Molapo (flood recession) farming and water based tourism activities have so far become the first casualties of the on-going drought as water levels go down in the Okavango Delta.
According Professor Joseph Mbaiwa of the Okavango Research Institute (ORI), as water levels in the delta decrease, some activities have been affected.
Professor Mbaiwa is a Professor of Tourism at the Maun-based University of Botswana campus – ORI. Mbaiwa indicates that students who were supposed to carry out a study on Molapo farming as part of their course work could not do such as farmers have not ploughed their fields this year.
Due to the fact that water is readily available for Molapo farmers, they usually have early yields but this was not the case this year. According to a study done by ORI experts in 2014 (Influence of Flooding Variation on Molapo Farming Field Size in the Okavango Delta, Botswana) , the climate of the Okavango Delta makes flood recession farming much more lucrative than dry land farming because rainfall in the area is relatively low (an annual average of 500 mm). In addition, the distribution of annual rainfall across the season is erratic, making it hard for farmers in the surrounding dry land savannah areas to decide whether or not to plant.
According to the study, there is frequently not enough moisture from rainfall to last the whole cropping season, and the sandy soils are generally low in nutrients. These factors make it difficult to attain high crop yields through dry land agriculture. In the Okavango Delta, however, there are exceptionally good soils due to annual deposition of alluviums. The higher levels of soil nutrients, combined with flood-induced higher soil moisture also make higher crop yields possible with minimal use of expensive inputs. “Usually around this time, Molapo farmers are already selling produce from their fields especially maize, unfortunately this is not the case this year,” said Mbaiwa. Maize is the main crop grown in Molapo farms however other crops such as water melons, sorghum and beans are planted as well.
Water is obviously at the core of the tourism business in the North West region and with the water levels going down, it can’t be good for the sector. Though there is no scientific study done yet, Mbaiwa said the sector should brace itself for a rough time ahead. He said for now only small scale players such as those operating boat cruising and canoe poling will feel the pinch while international bookings are likely to be affected after a while.
“Businesses such as the Mbiroba Poler’s Trust in Seronga depend greatly on the Delta for business. If the water levels go down it means less income for them, which can subsequently lead to people losing income and employment,” said Mbaiwa. He, however, posited that international tourist bookings are not likely to get affected much this year as they are usually done well in advance. “Bookings are usually done a year or two in advance, so for now the effect is not likely to be much,” he said.
Fauna & Flora
Meanwhile two other experts from the ORI are of the view that it is not all doom and gloom as far as the Okavango Delta and the dependant flora and fauna is concerned. The Okavango Delta, including the Thamalakane River, apparently depends almost entirely for their water supply from the flood water from the Angolan Highlands. Most of the water in the delta is lost through evapotranspiration, with approximately only 2% of what comes into the delta via Mohembo, leaving the delta through the Thamalakane River. So water flow dynamics in the delta are more a reflection of the rainfall situation in Angola, rather than local rainfall.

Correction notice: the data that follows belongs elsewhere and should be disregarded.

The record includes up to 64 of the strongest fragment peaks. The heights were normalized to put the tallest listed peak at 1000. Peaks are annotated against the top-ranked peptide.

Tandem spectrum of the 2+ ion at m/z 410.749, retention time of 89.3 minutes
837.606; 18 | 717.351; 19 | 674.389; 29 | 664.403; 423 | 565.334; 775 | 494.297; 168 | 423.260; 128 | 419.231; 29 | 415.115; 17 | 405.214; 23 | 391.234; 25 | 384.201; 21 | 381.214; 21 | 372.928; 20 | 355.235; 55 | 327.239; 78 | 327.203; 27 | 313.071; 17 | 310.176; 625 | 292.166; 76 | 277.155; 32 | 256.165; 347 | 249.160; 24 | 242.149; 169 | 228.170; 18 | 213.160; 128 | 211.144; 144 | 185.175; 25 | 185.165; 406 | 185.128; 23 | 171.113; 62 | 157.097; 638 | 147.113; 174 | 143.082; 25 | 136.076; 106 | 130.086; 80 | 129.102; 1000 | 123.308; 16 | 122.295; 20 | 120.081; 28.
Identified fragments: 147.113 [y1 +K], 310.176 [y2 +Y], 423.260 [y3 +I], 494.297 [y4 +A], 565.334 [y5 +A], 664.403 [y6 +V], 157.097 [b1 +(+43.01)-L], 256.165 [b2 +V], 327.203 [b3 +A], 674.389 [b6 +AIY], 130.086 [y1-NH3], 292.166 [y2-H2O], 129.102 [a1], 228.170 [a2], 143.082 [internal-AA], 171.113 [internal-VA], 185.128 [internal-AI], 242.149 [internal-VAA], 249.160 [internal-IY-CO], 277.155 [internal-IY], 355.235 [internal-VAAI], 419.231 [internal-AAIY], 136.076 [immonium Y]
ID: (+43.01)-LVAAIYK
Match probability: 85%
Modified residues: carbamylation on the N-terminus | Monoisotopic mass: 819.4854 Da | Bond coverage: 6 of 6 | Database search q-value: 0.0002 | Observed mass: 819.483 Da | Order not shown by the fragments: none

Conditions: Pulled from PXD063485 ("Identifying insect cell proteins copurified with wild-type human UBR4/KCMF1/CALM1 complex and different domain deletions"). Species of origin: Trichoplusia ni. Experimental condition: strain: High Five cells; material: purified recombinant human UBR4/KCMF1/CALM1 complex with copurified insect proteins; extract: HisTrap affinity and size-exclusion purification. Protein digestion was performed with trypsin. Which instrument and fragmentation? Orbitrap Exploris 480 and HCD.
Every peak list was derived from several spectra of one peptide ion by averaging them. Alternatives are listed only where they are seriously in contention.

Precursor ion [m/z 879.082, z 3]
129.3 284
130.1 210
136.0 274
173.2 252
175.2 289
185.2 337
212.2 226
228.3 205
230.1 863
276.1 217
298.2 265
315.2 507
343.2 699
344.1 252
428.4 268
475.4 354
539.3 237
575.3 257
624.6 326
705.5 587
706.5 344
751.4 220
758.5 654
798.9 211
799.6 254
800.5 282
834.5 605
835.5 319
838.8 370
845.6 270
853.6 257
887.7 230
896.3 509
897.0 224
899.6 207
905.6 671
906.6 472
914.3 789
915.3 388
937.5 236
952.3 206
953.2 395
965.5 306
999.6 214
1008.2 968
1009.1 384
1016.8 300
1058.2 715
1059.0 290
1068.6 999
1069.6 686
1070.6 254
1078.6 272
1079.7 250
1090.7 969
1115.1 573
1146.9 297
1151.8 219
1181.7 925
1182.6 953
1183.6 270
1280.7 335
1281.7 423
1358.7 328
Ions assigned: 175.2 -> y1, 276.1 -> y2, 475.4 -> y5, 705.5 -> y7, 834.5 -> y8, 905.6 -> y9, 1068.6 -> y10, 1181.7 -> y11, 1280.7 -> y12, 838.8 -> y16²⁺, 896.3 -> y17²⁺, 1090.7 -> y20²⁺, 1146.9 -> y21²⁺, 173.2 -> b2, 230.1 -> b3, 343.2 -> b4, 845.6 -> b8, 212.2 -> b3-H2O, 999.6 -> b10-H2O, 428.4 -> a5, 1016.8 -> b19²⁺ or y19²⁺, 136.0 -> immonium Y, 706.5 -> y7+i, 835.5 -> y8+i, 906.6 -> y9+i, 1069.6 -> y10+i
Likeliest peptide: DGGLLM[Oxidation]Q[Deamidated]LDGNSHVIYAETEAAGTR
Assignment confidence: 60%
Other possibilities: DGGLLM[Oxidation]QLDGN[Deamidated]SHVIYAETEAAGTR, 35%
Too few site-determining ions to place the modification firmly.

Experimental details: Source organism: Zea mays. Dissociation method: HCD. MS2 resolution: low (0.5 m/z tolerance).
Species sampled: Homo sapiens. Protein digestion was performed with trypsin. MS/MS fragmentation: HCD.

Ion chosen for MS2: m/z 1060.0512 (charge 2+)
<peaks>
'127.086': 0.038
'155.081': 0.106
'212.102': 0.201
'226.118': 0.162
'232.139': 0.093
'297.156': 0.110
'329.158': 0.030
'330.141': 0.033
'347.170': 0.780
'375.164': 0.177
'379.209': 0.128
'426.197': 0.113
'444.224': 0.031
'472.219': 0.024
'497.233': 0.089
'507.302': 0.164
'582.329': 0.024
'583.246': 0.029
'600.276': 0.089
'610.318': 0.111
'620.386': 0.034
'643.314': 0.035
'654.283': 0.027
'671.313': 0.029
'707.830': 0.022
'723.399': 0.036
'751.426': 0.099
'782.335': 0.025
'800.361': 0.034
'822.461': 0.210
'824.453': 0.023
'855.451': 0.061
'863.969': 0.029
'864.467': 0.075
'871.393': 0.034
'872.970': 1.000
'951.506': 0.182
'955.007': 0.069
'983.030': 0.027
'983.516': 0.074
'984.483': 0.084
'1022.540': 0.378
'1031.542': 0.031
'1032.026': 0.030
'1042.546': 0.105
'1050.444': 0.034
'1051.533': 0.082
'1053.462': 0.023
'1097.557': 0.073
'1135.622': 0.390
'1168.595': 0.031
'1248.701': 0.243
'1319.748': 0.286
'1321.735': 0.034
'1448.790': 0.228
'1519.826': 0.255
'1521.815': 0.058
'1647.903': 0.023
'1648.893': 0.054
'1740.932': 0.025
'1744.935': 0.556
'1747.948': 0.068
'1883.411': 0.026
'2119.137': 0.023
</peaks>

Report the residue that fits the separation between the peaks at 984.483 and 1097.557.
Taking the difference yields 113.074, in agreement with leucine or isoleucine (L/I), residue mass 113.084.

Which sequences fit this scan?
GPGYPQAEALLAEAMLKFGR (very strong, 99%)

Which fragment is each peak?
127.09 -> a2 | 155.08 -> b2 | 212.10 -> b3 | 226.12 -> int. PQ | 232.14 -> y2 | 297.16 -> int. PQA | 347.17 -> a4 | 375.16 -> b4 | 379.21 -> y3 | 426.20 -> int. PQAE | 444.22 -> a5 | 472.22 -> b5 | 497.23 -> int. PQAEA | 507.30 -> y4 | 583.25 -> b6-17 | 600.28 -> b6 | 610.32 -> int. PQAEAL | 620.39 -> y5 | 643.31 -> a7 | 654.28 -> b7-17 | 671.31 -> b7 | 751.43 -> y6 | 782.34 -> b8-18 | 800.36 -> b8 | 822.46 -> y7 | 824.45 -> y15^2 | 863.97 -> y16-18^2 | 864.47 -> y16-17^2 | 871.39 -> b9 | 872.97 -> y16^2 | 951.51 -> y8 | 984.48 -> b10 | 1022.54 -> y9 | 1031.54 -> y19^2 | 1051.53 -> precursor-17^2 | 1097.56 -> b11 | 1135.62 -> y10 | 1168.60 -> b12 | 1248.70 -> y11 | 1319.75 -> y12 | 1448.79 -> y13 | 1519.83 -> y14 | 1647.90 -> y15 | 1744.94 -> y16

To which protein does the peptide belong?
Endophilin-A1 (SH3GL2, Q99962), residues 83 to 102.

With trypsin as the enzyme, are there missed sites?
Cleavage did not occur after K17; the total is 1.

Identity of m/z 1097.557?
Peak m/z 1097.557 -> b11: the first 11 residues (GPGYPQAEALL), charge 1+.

Therefore, according to Edwin Mosimanyana – a research scholar at ORI – local drought will have very little impact on water levels in the Okavango Delta water levels. However, a combination of reduced inflow into the delta (because of poor rains in Angola, for instance) coupled with the very high evapotranspiration rates in the delta, are more likely to be the cause of the reduced water levels in the delta, and the Thamalakane River. However Mosimanyana acknowledged that away from the delta, livestock grazes in the communal areas, and because of the prevailing lack of rainfall in the country, the whole region will be severely affected in as far as grazing is concerned.
Dr Mike Murray-Hudson – a Senior Research Scholar in Aquatic Ecology – has this to say about the on-going drought: “There have been droughts before this one (1986-7 and 1995-6 for example), and there will be droughts in the future. Most of the flora and fauna of the Delta are well-adapted to such droughts (as well as being able to take advantage of the years of good or average rainfall in between droughts). Such variation is one of the essential ecological drivers of diversity and production in the Delta and its surroundings”.
According to Murray-Hudson, an increase in the area of grassland in place of less nutritious sedges is the typical response of Delta floodplain flora to drought. This, she said, in the medium-term (2-10 years) can work in favour of the larger grazing wildlife species. However, she highlighted that population numbers of water-dependent fauna may decline slightly in response to lower food availability, but said that these populations are ecologically resilient, and will be able to make a come-back in future years of better rainfall.